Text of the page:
July 2016 Box Office Forecast
By Michael Lynderey
June 30, 2016
6. Star Trek Beyond (July 22nd)
One of the month's more unpredictable entries is this third entry in the Star Trek reboot universe, and technically the 13th Star Trek film of all, if we start counting at Star Trek: The Motion Picture in 1979 (let’s). With J. J. Abrams, helmer of the last two Treks, having moved on to directing what somehow ended up the highest-grossing movie ever made (and which shall remain unnamed here), part three duties are taken over by Justin Lin, maker of no fewer than four films in the Fast & Furious franchise (no scene where a car jumps from one spaceship on another?). The cast is mostly all back, and as much as I don't want to write it, Star Trek Beyond will most likely be the last major release starring Anton Yelchin. Here, the crew, stranded on an unknown planet, fights off another collection of hostile aliens, some of whom are said to be played by Idris Elba and Sofia Boutella, even though we kind of have to take the studio's word for it (they're encased under totally unidentifying makeup and it could just as easily be Paul Giamatti or Warren Beatty in there as Elba). Boutella, by the way, is having an interesting time in films where she can be seen more clearly - she was Samuel L. Jackson's enforcer in Kingsman, and will star in, and yes, as, The Mummy next year.
Anyway, the Star Trek series re-launch in 2009 was epic, delivering one of the bigger summer blockbuster surprises of recent years. In terms of the actual stats, the 2013 sequel didn't do all so bad at all ($228 million domestic gross, 86%-worthy Rotten Tomatoes reviews), but it seems to have lost the expectations game somewhat. More to my point, all 2016 sequels are kind of suspect now (as I write, there are still only three follow-ups this year to have outgrossed their predecessors, B V S, Civil War, and Ms. Dory), which also gives me a lot of pause in assessing Star Trek Beyond's chances. Few would doubt that it'll take in less than the last one, but even then, am I calling this one too low? Probably. Great reviews can double these numbers.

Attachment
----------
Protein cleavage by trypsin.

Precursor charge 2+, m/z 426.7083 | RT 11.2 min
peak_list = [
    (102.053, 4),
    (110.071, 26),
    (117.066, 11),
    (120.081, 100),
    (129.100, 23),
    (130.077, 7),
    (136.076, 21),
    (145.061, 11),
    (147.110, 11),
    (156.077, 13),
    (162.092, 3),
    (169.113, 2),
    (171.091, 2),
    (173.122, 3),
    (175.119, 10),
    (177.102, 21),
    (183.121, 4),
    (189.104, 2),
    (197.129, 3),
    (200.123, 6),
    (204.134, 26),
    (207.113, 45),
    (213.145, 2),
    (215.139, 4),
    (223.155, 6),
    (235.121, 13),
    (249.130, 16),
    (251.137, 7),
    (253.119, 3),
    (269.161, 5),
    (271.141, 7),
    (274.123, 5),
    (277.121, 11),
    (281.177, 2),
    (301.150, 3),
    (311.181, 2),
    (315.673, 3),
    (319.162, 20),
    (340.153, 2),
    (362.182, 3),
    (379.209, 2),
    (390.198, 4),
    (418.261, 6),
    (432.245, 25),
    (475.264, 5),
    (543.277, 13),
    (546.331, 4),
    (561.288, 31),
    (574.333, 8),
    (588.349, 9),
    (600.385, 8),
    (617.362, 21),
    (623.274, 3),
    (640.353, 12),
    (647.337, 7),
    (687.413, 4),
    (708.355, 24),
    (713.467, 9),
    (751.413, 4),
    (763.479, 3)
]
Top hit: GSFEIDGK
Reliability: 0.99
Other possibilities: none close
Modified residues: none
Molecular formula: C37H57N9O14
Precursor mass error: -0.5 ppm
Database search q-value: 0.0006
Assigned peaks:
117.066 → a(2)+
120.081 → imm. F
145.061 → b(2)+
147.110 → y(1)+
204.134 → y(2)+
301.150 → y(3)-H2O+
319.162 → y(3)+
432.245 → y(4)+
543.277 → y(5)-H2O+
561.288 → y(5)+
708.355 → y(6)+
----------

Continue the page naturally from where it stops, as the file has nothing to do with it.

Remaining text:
Opening weekend: $35 million / Total gross: $89 million
7. The Purge: Election Year (July 1st)
The Purge film's premise of a night where all crime is legal has, interestingly, become considerably more plausible since its initial release, which is either a testament to the foresight of these films or a disservice to North Americans ("A Purge? It hasn't been called for yet... just a suggestion"). The Purge series itself has turned its focus from a small-scale home invasion thriller to Warriors-esque journeys of survival through the unforgiving big city night, this time around upping its doses of political satire (I imagine that the specific wording of the Purgers' call to "Keep America great" was not selected coincidentally). Here, an unruly senator (a real Purge-hater, she) is targeted by higher-ups for purge night-extermination (certain government officials were typically off-limits for purging on, but I guess we now know that senators are fair game). The Purge 3 is headlined again by Frank Grillo, who looks like the Punisher and played a would-be vigilante in the second film, and a few minor players are back as well. The posters are in the tradition of great morbid humor, picturing revelers/purgers dressed as horror film mask versions of many characters from American folklore, including Uncle Sam, the Statue of Liberty, and Abraham Lincoln.
I think, like the Saw films before it, the Purge has developed a more-or-less consistent box office base: the first film finished with $64 million and the second topped it with a leggier $71 million (If you don't count them as horror films, then they don't even violate my golden, unimpeachable rule of how first-time horror sequels rarely outgross their predecessors). Reviews are thus far uncommonly strong for a Purge film, which should help it, and I assume a fourth Purge entry, a documentary, will be here forthwith.
Opening weekend: $35 million / Total gross: $78 million